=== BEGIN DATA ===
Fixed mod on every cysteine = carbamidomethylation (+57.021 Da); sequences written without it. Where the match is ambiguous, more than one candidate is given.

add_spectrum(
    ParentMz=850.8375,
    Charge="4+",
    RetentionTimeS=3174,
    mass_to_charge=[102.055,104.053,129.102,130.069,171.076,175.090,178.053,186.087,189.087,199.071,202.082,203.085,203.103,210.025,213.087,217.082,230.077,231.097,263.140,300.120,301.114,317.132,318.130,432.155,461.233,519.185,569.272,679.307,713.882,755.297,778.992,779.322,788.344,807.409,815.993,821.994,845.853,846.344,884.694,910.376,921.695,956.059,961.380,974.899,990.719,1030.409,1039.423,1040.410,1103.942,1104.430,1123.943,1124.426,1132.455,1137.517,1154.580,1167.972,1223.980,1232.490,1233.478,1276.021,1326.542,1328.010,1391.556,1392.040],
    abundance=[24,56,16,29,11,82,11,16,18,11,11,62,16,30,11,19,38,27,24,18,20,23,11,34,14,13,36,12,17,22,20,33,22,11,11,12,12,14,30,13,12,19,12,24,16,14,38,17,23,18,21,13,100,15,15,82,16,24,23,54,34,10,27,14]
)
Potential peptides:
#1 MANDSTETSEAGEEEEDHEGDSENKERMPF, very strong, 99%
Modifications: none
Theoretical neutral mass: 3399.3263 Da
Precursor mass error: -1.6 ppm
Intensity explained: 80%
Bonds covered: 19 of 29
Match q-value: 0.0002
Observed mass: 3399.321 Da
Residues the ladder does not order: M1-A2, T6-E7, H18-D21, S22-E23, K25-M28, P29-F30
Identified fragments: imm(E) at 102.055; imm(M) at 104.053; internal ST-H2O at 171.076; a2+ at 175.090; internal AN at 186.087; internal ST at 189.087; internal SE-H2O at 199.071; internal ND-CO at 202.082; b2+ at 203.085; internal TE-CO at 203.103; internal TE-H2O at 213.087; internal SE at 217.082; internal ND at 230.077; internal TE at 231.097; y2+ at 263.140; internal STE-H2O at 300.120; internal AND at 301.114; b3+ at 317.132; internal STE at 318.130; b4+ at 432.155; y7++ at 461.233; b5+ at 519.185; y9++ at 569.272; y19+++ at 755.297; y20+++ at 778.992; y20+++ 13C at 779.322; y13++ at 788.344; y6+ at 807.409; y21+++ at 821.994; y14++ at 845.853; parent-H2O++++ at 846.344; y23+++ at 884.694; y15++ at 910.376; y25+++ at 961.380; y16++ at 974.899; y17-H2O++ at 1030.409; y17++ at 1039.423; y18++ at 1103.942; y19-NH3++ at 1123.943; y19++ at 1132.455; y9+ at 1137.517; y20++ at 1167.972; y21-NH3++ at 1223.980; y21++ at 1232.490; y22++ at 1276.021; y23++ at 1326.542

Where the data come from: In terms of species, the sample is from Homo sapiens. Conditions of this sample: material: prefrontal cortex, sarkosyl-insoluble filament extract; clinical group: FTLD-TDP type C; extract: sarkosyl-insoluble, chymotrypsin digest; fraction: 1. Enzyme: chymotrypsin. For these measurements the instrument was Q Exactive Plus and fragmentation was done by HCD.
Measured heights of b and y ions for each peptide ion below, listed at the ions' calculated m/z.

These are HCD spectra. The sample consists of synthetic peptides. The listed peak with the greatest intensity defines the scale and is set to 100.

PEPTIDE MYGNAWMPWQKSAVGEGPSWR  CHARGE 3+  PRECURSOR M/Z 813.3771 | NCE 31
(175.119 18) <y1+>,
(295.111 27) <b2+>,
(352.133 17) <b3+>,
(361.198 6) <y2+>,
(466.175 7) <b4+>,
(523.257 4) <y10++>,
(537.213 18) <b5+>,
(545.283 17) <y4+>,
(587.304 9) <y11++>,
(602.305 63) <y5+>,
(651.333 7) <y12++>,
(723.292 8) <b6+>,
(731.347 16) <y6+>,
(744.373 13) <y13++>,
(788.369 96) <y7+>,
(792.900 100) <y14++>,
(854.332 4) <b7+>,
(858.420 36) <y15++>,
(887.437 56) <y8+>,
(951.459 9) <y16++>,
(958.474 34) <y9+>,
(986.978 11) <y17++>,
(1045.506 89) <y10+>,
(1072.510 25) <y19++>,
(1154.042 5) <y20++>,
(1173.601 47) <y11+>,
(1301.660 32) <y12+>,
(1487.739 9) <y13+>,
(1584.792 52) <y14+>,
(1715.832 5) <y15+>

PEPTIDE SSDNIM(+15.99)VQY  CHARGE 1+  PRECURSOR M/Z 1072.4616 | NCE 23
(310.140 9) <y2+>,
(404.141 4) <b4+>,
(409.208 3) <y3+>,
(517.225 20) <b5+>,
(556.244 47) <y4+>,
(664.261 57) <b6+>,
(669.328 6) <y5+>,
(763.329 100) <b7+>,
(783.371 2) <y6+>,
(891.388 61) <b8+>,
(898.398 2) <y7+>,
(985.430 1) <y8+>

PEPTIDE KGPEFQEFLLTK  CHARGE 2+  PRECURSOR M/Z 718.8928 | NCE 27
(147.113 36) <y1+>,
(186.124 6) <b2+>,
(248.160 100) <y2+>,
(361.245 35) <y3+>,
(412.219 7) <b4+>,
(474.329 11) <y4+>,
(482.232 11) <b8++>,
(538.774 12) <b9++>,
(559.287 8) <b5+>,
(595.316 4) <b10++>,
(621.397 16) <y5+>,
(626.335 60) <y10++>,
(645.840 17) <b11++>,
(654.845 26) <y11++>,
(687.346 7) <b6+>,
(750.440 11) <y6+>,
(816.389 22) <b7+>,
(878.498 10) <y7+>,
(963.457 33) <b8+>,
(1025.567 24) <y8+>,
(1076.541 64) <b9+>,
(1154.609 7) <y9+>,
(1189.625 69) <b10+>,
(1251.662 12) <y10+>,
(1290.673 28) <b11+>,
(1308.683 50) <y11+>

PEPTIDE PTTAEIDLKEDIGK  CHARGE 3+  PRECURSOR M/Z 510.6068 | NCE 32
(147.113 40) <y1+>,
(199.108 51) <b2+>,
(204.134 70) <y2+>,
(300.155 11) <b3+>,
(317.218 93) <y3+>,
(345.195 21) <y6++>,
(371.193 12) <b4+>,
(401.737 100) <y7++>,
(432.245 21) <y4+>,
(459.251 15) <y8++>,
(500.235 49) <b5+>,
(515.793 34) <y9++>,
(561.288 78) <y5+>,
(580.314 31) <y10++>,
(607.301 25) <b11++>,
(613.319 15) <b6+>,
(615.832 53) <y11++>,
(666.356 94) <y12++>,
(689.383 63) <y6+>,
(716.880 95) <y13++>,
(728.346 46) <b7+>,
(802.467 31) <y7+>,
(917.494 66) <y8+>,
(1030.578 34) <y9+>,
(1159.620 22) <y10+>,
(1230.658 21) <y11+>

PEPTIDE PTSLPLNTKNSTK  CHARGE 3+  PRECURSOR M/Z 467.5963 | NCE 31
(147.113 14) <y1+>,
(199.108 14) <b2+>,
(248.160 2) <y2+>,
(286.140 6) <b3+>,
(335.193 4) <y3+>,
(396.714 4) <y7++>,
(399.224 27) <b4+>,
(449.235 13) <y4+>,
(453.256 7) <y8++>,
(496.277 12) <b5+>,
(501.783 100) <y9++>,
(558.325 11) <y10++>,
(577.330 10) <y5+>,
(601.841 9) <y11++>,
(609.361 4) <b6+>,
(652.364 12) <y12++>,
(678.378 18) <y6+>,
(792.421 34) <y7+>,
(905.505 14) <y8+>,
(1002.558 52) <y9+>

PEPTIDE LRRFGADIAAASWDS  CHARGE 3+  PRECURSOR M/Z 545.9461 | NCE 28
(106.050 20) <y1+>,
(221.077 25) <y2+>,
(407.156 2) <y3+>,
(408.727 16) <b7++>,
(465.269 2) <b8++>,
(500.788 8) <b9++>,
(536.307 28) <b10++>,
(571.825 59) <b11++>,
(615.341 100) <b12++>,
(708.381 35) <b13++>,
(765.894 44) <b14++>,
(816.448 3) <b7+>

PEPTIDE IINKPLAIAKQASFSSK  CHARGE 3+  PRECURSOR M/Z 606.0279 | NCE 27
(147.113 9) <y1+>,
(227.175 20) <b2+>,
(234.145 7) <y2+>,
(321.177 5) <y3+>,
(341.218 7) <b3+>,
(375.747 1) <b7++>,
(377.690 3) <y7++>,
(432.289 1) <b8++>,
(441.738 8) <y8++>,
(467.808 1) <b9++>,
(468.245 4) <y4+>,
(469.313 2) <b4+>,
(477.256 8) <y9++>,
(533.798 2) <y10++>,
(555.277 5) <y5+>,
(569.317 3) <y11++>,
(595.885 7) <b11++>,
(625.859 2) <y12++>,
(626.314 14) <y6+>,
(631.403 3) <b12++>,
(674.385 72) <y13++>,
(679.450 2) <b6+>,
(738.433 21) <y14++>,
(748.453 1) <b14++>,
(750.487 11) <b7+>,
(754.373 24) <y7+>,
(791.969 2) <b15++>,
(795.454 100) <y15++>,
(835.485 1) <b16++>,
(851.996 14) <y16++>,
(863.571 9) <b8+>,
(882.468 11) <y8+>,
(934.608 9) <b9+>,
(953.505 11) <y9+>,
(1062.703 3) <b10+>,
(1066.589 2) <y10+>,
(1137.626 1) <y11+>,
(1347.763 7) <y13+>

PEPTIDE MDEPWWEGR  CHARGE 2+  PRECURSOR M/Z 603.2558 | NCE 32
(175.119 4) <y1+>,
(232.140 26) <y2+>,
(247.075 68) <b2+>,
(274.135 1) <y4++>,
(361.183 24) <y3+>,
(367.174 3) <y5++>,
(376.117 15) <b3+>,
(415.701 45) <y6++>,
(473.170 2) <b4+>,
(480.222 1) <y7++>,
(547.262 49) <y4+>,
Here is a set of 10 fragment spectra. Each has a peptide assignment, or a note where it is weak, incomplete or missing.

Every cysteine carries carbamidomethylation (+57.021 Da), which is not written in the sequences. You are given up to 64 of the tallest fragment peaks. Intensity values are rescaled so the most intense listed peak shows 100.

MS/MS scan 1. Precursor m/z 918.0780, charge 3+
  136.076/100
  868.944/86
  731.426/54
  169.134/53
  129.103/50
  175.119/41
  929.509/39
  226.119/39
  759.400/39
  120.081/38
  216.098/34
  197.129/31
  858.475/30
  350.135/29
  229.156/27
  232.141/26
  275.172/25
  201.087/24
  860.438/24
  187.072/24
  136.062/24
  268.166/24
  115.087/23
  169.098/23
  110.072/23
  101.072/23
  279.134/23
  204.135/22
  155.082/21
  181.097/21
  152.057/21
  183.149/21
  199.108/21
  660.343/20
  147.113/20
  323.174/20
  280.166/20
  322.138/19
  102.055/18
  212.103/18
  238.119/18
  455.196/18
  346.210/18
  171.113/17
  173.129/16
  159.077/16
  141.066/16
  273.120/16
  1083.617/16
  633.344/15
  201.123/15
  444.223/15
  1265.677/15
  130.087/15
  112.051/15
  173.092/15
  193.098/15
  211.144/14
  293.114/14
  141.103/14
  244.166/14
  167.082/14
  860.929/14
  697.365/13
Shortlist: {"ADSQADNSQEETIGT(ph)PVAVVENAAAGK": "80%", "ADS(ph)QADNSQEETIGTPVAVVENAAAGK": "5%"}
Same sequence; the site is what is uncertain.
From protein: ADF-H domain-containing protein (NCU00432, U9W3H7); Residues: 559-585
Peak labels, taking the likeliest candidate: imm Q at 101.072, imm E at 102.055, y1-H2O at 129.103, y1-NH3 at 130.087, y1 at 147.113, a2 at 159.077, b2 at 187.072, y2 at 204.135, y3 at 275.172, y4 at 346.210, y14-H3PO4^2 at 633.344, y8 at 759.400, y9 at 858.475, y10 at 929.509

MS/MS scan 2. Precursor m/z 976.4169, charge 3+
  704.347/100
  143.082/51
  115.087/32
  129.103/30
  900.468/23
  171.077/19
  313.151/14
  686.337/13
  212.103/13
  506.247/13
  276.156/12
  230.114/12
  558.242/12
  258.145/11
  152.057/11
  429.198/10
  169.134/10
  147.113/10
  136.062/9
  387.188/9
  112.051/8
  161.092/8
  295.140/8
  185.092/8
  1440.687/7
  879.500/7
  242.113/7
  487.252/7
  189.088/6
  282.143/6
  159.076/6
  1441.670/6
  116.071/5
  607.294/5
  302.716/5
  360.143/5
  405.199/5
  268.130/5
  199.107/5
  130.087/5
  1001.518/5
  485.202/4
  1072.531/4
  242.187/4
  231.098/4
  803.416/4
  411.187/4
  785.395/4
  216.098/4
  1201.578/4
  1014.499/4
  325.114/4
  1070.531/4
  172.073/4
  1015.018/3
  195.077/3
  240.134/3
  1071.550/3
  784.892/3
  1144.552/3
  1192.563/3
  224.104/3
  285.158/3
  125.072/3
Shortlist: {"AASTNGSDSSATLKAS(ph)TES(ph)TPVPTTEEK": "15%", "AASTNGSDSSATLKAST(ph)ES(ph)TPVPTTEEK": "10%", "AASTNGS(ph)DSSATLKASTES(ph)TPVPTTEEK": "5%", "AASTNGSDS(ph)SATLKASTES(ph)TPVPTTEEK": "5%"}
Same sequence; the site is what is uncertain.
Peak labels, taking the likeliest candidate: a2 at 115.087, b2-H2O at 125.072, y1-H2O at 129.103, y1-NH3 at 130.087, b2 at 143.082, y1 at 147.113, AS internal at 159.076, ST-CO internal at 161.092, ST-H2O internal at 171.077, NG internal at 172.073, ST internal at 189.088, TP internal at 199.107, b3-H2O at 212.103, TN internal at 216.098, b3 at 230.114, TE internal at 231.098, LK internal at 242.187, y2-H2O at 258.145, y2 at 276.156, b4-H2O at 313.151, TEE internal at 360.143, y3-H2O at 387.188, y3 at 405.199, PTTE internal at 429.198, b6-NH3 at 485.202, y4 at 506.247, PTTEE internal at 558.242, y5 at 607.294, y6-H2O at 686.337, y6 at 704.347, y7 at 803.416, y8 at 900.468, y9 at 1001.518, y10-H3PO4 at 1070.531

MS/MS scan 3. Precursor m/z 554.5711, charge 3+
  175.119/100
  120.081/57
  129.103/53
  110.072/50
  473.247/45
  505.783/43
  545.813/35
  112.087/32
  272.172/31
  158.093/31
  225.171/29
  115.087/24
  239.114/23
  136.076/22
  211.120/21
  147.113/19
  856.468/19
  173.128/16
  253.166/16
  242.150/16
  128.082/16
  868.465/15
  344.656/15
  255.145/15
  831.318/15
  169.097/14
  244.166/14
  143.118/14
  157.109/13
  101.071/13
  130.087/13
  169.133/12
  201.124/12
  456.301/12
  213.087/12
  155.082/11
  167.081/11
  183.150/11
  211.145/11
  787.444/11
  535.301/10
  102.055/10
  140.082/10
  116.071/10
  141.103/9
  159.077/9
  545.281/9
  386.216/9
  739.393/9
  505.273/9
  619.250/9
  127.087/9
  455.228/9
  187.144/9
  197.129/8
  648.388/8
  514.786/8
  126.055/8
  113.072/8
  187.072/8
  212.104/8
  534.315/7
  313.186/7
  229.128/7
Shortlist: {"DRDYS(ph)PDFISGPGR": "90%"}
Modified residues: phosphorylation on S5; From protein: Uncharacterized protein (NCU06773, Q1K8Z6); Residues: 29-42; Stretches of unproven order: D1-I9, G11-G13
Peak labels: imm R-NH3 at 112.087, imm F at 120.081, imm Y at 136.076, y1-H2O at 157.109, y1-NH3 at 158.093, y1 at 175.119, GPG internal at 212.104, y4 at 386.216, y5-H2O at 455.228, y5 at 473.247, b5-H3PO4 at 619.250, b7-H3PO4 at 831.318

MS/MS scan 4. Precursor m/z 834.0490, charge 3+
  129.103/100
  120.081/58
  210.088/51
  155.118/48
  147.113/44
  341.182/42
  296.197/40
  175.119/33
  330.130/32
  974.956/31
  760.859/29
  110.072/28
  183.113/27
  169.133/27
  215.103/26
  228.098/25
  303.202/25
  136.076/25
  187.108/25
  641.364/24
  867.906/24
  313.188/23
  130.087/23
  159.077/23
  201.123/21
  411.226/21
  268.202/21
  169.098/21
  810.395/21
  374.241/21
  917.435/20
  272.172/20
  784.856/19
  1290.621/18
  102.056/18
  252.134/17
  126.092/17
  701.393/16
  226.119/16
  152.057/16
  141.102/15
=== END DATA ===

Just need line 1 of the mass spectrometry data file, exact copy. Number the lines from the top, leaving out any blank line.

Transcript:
Fixed mod on every cysteine = carbamidomethylation (+57.021 Da); sequences written without it. Where the match is ambiguous, more than one candidate is given.